8) What if I do not have enough data? Don’t worry if you don’t have enough data right now. You can begin to save your data and join our program at a later date. Also, remember, if you have emails and reports, you can join both to reach the required number. We can help you with this.
9) How long do I have to collect the data? We appreciate it can take time to get this detail together and to assist you we will be providing step by step instructions. This program is running until September 30th 2012.
10) Do I get paid for my data? Yes you do! For every 100,000 words you send to us, we will pay you $110.
11) How do I know my data is secure? On acceptance of your data, you will sign a data release form to say that our client can now use your data. No other party will have access to your data.
Democrats, Republicans and others packed the Wasatch Bagel Cafe in Park City to standing room only last night in an effort to learn the pros and cons of Utah’s membership in the Common Core Movement. Common Core is a set of national standards and common tests that was initiated by states, is incentivized and promoted by the federal government, and is backed financially by private interest groups, largely by Bill Gates.
Wasatch Representative Kraig Powell, Senate Education Committee Chair Aaron Osmond, House Committee Chair Francis Gibbons, and Joel Briscoe, also of the Utah Legislature, led the meeting. None of the four vocalized a strong stand for or against the Common Core Initiative. Questions and comments by citizens generally addressed the questions of whether local autonomy and control over educational standards and good education would be available with Common Core.
Doctor and Park City citizen John Zimmerman said, “We don’t need the federal government in education,” and asked why the Common Core educational movement was involved with the federal government. Aaron Osmond responded that the movement did not start out being federally led but the federal government has taken advantage of the movement. Kraig Powell added that it’s as if we were headed down the road in a small car and the federal government came along with a faster car and we got in.
Representative Kraig Powell said that raising educational standards is an important and laudable goal. He said that he trusts people and feels that as long as there is plenty of public discussion, Utah will come up with something we can all live with. He voiced concern about the Department of Education’s use of “shall” language in the No Child Left Behind waivers that push states toward Common Core. He mentioned that there was a larger legislative turnout than he’d ever seen last month when four national educational experts spoke against Common Core at a legislators’ lunch and at another public forum. He emphasized that there must be lots of input and study so people’s voices can be heard. (Currently, few citizens know what Common Core is.) Powell also noted that just as Medicaid has put mandates on Utah which come with funding concerns many Utahns are not comfortable with, there is a concern that the same demoralization of teachers and the same costly requirements may happen with Common Core that were problematic with No Child Left Behind.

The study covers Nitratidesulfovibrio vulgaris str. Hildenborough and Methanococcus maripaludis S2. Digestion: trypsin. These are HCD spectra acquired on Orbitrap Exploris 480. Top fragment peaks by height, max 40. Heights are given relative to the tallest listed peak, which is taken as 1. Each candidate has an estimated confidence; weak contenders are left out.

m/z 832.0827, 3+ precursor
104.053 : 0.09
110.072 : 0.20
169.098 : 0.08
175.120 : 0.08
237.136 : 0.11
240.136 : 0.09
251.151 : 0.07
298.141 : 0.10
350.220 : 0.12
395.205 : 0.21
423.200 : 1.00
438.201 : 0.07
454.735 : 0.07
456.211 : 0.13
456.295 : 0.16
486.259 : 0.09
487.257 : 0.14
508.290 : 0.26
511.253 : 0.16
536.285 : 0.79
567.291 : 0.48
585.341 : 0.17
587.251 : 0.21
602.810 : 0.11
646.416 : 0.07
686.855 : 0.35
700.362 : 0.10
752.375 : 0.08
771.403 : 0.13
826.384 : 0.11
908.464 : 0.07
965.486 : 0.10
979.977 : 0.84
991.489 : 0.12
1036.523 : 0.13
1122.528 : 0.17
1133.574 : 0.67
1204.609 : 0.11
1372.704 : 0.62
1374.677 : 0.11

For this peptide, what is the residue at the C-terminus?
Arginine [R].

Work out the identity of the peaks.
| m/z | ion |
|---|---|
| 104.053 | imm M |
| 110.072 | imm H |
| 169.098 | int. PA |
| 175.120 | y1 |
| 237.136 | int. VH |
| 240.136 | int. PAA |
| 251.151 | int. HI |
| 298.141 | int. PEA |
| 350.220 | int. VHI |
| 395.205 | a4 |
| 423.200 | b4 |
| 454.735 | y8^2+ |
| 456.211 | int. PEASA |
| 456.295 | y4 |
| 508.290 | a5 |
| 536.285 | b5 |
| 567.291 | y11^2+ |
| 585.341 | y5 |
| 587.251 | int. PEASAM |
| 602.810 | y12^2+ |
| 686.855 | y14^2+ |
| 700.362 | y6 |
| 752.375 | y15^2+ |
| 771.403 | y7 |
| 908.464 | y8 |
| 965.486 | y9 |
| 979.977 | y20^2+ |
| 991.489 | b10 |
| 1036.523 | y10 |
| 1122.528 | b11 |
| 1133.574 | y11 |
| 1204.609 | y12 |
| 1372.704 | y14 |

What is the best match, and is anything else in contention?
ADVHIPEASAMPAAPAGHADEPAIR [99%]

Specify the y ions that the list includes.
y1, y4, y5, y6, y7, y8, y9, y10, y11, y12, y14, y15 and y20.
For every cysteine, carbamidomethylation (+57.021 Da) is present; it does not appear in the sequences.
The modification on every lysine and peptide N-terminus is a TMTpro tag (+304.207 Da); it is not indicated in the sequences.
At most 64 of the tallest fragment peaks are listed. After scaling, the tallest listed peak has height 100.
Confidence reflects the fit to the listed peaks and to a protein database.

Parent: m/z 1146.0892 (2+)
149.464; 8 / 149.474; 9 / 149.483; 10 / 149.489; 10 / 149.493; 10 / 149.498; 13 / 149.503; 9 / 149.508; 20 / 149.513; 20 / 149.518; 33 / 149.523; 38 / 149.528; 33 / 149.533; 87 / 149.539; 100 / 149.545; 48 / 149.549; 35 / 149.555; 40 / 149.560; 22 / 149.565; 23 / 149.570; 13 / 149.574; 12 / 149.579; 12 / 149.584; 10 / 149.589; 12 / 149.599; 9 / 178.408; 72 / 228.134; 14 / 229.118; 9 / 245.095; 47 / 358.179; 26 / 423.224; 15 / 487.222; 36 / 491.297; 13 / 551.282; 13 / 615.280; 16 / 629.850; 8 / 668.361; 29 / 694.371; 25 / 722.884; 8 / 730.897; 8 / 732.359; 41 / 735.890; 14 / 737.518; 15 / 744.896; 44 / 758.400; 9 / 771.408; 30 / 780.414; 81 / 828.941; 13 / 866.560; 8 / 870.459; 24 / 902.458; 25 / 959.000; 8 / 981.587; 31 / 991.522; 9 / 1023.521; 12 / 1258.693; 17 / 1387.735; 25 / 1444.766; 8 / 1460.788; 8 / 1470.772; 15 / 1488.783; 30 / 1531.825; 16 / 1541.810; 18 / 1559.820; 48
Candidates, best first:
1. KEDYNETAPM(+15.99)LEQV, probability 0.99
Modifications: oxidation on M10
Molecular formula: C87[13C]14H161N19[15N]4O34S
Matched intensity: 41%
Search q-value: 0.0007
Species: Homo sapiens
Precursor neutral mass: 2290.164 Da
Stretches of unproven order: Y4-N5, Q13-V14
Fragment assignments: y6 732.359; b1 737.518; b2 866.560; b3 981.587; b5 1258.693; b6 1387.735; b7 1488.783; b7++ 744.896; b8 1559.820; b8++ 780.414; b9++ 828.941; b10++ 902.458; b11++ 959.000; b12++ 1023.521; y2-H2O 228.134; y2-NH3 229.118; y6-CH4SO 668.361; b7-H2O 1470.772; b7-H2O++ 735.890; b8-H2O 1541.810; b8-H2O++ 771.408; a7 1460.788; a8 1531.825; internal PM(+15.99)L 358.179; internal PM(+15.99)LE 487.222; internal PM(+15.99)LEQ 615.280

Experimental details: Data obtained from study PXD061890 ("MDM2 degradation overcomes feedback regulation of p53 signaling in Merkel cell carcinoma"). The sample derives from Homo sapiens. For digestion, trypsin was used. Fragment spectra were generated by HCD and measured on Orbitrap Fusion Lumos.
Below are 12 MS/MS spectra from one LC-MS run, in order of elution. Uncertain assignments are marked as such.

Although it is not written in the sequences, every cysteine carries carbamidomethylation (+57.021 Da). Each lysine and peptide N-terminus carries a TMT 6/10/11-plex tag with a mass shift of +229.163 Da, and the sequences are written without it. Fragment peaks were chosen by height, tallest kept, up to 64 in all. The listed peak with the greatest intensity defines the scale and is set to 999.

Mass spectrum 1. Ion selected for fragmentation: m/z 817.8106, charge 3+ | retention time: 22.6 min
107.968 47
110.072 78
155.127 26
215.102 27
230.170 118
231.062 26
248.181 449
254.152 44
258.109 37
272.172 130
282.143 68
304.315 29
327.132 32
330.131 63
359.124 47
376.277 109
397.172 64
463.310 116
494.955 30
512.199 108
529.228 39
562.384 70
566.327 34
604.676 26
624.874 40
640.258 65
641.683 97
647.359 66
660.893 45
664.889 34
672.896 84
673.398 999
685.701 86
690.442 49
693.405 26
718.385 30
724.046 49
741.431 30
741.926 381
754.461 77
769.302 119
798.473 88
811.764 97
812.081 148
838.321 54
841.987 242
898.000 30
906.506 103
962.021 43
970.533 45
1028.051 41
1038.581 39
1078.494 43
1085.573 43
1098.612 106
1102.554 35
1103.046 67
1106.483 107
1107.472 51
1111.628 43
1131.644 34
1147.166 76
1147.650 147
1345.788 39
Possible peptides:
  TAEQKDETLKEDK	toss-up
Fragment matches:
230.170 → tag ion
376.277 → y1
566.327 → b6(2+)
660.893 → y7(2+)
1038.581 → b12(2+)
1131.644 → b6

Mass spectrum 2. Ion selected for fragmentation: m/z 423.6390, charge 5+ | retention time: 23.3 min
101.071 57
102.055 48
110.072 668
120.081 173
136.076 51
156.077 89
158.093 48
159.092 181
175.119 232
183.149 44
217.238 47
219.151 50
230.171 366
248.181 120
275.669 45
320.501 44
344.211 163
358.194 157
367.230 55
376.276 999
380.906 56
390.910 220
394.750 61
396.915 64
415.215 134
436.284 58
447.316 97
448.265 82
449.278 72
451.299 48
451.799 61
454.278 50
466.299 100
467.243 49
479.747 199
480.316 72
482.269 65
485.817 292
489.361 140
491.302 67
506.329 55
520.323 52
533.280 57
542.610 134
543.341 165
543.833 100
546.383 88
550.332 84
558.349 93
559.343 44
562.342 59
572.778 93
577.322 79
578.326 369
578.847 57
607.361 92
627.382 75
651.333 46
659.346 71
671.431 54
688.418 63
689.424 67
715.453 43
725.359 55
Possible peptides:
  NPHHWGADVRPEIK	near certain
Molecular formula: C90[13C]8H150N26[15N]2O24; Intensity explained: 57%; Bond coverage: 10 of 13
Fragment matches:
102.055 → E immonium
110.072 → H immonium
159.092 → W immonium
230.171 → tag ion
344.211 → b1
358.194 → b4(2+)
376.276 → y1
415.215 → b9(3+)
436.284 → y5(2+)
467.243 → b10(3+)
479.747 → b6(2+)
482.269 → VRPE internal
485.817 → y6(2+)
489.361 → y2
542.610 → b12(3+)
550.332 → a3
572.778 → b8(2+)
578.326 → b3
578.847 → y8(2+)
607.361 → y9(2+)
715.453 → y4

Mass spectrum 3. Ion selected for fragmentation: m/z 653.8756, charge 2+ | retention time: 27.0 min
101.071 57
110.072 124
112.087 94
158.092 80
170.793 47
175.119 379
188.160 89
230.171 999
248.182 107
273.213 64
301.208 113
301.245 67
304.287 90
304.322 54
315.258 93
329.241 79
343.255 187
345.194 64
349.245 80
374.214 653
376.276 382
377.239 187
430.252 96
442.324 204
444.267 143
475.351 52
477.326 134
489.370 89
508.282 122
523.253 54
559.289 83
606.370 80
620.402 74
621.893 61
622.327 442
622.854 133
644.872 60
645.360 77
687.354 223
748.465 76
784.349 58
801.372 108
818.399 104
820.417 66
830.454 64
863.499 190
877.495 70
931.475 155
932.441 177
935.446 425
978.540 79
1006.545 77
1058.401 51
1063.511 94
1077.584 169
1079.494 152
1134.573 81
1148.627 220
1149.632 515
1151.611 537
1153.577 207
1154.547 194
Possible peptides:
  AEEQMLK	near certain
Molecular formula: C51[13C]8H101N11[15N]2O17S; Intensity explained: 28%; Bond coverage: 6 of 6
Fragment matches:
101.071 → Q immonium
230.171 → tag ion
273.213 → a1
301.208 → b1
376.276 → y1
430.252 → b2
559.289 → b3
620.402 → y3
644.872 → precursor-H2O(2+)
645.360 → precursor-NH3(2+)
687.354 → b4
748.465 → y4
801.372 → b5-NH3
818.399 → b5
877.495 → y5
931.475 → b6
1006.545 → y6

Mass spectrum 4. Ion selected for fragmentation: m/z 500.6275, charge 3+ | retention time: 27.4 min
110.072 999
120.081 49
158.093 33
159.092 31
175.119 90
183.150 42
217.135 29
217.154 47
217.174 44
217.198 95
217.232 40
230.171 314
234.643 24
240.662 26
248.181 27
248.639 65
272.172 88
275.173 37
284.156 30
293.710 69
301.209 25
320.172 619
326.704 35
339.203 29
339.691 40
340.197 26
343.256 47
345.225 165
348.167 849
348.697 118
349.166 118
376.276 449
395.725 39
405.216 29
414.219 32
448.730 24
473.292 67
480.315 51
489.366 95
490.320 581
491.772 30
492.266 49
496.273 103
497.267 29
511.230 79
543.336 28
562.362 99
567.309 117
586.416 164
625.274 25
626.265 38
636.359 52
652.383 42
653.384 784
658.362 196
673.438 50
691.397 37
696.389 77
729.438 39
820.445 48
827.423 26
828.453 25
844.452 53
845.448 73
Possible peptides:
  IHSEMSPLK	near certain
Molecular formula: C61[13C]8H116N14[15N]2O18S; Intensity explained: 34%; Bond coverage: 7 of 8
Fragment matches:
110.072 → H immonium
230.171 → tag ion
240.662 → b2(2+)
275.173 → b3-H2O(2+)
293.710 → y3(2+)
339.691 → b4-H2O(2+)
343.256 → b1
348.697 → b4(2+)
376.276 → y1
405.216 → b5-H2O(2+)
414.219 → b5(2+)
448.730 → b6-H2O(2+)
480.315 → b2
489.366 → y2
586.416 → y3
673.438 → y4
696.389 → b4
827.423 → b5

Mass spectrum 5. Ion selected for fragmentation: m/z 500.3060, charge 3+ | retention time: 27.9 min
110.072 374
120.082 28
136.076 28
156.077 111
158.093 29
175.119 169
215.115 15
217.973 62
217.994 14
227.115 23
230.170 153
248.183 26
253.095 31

Senate Education Committee Chair Aaron Osmond said that the Utah Constitution allows the state school board a lot of power. He voiced a concern that we must preserve state sovereignty and the right to control standards in our state, saying, ”If we lose that, I concur that it’s wrong.”
Newly appointed chair of the Utah House Education Committee, Francis Gibson, said that both the pro and con sides of the Common Core have arguments that make sense. He liked the fact that the standards promised not to dictate curriculum and hoped there was a way to fix the low portion of the math segments of Common Core. He did not mention whether there was a way to amend standards under the common core contractual documents.
Representative Joel Briscoe said that his entire family, including himself, consists of teachers. While the Common Core requires students to read less literature, he felt that fact did not represent any lowering of standards. He addressed the fact that at the high school level, 70% of English language readings are to be informational text with only 30% being allowed to be classic literature readings. He supports the less-literature, more-informational text shift. He did not address Common Core’s shift away from narrative writing. He did not address the non-amendability of the reading and writing standards.
Heber citizen Anissa Wardell asked what the legislators’ stand was on data collection, including personally identifiable student information, to be gathered without parental consent, a concern connected to Common Core reforms. Kraig Powell responded that we have to ask ourselves whether it’s a good thing or a bad thing that the P-20 systems and/or private entities track a child from before kindergarten through college and work. He did not take a stand on the question.
All four legislators said they applauded the effort of the Utah State School Board in attempting to raise educational standards for Utah.